Bunau-Varilla knew that publicizing the incident would alter the American Canal vote. Nicaraguan officials immediately began denying reports of the volcanic eruption, and Bunau-Varilla was left struggling for a way to counter the Nicaraguan cover-up. Luckily, he remembered once seeing a Nicaraguan postage stamp featuring Mt. Momotombo, which conveniently depicted with smoke rising from the top. After rummaging through stamp shops in Washington, D.C., he found the one he was looking for and promptly purchased 90 copies. Bunau-Varilla actively campaigned throughout the Northeast, carrying pictures and postage stamps of Nicaragua's Mt. Momotombo spewing ash and lava over the proposed route.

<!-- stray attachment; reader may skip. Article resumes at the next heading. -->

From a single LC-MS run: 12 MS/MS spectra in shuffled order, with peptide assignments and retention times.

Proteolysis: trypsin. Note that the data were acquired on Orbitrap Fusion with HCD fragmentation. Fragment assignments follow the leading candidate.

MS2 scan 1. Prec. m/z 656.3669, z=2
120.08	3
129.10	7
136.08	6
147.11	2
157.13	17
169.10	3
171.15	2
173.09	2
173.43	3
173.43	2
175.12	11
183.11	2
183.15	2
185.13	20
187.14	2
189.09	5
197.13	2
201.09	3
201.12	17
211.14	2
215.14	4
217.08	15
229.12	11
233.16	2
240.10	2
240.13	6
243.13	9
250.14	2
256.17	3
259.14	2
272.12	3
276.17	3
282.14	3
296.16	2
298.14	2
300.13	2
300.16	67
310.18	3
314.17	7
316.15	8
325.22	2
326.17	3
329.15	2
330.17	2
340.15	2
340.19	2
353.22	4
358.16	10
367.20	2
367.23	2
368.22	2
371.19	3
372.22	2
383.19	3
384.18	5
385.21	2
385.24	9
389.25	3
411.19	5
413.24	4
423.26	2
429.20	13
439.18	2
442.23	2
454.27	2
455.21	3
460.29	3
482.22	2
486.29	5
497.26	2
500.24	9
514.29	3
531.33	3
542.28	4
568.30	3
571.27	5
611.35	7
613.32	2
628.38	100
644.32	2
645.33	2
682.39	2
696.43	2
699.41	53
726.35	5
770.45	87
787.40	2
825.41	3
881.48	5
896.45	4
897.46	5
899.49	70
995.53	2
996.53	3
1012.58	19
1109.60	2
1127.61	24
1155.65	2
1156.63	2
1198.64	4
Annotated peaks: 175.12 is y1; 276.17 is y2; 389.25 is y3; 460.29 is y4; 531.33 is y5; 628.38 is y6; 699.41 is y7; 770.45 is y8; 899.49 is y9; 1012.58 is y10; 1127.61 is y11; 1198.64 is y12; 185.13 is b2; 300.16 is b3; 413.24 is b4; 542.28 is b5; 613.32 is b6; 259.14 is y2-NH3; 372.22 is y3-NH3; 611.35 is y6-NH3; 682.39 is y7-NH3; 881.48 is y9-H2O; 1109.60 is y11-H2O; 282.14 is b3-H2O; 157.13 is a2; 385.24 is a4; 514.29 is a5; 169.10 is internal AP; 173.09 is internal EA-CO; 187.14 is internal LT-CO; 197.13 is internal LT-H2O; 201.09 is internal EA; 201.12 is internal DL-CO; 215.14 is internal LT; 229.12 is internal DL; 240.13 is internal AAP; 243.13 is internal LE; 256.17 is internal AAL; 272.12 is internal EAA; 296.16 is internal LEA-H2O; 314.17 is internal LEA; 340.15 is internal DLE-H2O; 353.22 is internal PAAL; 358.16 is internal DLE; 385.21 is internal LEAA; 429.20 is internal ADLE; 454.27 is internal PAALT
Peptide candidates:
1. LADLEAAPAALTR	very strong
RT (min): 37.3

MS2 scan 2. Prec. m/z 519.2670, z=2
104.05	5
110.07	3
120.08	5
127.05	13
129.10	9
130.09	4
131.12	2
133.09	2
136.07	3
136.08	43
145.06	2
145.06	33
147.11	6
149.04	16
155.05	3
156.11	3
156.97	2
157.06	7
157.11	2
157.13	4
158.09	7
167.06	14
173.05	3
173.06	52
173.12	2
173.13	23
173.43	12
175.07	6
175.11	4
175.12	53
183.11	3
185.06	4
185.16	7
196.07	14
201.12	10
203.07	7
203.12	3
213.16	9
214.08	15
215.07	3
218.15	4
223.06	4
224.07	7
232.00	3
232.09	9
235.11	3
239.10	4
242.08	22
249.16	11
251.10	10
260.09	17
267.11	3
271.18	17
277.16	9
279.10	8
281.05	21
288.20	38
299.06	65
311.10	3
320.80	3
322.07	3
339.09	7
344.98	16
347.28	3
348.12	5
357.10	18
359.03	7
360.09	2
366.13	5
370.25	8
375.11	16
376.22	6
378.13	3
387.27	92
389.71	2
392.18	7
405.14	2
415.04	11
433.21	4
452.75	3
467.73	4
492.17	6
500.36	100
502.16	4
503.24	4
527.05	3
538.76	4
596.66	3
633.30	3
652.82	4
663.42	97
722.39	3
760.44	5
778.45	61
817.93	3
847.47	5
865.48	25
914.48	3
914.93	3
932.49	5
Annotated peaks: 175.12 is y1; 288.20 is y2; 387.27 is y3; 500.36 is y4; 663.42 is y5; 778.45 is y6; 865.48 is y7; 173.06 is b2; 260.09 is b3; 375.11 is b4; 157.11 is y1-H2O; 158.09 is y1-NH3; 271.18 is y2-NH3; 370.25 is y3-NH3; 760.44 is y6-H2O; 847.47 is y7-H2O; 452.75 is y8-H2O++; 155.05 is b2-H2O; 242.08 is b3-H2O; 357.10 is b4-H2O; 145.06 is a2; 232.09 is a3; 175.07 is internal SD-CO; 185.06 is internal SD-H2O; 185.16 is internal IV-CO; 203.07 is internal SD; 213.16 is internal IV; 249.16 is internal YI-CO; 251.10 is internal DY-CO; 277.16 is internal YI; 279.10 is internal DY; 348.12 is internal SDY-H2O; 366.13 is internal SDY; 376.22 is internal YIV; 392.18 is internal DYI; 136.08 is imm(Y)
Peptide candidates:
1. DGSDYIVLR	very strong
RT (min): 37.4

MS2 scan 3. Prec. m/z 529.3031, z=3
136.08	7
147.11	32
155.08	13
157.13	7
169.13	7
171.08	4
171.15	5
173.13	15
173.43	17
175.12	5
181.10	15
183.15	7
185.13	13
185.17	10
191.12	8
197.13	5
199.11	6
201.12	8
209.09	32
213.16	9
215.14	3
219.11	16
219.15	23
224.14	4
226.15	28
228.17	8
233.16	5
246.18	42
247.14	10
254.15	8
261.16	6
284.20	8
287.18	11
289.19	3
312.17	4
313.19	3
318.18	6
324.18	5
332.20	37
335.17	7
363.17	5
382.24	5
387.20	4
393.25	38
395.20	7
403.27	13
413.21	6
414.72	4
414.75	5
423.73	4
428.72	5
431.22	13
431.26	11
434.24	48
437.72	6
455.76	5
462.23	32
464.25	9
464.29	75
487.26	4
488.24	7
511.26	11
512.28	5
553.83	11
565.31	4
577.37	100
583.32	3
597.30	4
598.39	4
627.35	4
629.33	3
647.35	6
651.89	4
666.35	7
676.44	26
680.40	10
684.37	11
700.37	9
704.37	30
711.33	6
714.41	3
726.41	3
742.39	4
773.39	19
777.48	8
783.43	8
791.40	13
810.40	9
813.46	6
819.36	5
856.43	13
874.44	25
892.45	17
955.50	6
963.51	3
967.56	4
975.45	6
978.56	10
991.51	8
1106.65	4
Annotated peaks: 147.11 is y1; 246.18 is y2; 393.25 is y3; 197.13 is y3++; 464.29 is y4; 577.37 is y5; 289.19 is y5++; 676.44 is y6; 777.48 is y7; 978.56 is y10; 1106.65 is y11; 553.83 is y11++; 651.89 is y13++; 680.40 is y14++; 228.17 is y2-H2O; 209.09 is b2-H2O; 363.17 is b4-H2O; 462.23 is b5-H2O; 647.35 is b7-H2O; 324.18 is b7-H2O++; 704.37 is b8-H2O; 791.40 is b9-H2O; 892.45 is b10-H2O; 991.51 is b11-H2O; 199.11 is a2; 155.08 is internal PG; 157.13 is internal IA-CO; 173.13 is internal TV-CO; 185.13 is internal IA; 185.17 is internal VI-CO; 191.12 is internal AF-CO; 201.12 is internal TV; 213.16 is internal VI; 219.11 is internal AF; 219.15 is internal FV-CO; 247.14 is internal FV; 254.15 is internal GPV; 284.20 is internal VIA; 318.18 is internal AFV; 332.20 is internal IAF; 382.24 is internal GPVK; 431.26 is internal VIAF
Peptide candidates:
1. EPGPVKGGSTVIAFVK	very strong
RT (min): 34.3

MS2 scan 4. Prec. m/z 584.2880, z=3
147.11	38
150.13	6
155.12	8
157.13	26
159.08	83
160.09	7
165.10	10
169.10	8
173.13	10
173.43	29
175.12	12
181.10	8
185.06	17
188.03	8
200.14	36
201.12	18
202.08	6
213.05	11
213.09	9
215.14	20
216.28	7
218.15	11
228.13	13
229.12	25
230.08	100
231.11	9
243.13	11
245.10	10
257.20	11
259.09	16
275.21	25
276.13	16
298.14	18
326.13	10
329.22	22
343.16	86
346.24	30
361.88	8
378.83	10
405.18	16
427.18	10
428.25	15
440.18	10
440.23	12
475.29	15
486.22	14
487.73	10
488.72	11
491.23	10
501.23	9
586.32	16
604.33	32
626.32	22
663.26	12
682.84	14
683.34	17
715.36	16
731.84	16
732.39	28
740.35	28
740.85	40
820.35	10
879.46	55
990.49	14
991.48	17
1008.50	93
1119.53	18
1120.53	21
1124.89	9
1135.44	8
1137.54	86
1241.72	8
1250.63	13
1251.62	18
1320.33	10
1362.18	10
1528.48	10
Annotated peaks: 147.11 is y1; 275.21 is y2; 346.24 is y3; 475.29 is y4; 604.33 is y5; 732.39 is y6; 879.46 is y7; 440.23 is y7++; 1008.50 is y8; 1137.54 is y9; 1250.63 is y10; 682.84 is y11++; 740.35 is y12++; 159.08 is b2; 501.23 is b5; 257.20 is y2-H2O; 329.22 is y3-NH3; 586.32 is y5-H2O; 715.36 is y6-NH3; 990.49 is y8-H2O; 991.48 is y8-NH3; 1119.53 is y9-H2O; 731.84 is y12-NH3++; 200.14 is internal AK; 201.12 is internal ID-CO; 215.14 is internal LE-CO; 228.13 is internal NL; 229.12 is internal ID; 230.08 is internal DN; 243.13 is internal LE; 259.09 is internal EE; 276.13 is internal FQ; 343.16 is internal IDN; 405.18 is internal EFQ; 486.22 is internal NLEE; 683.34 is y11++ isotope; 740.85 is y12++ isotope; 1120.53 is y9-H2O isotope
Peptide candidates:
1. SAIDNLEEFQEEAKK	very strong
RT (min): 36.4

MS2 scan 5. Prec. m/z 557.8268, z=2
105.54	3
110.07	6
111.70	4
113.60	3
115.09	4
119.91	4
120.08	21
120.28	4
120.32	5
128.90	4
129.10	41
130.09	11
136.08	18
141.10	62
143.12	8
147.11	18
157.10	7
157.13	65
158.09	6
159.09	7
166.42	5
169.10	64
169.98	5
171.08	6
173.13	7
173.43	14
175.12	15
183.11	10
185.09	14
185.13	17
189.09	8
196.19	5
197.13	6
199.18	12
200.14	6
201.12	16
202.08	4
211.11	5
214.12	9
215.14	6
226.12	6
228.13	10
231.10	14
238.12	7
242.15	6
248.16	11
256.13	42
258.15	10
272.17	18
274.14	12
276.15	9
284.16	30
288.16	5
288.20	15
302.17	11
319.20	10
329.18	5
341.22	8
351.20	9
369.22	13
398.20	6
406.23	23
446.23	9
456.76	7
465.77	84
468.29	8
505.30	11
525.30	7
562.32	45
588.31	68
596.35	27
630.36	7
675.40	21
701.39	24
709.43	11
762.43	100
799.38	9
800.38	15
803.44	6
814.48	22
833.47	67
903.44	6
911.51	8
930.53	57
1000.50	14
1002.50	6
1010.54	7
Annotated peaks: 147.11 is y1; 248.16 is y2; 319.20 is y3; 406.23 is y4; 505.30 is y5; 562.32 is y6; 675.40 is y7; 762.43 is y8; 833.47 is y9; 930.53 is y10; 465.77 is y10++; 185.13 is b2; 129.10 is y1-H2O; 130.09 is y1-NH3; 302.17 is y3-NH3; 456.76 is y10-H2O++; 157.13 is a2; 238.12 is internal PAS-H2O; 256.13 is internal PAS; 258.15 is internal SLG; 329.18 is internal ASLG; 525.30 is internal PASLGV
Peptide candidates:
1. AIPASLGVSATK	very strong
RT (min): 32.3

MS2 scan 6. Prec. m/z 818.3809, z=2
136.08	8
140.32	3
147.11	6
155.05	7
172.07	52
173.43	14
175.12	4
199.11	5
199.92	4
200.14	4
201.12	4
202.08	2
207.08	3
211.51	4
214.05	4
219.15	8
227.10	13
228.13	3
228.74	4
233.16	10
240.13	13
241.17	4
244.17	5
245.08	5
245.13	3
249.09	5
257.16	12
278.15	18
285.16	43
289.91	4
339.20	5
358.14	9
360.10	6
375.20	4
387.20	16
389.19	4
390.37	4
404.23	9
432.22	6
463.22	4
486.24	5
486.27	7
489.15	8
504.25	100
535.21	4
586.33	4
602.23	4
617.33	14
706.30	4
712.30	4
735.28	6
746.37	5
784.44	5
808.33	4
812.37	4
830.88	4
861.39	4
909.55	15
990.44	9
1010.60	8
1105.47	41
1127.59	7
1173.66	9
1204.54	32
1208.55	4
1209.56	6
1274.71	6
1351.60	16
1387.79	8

All 45 U.S. senators received the Mt. Momotombo stamp, complete with Bunau-Varilla’s caption, “An official witness to volcanic activity in Nicaragua.” This volcano, they were told, would threaten the canal route.
On June 19, 1902, the Senate voted to change the location of the canal, and the Panama route won. $ 40 million was appropriated to the Buneau-Varilla's New Panama Canal Company, under the Spooner Act of 1902.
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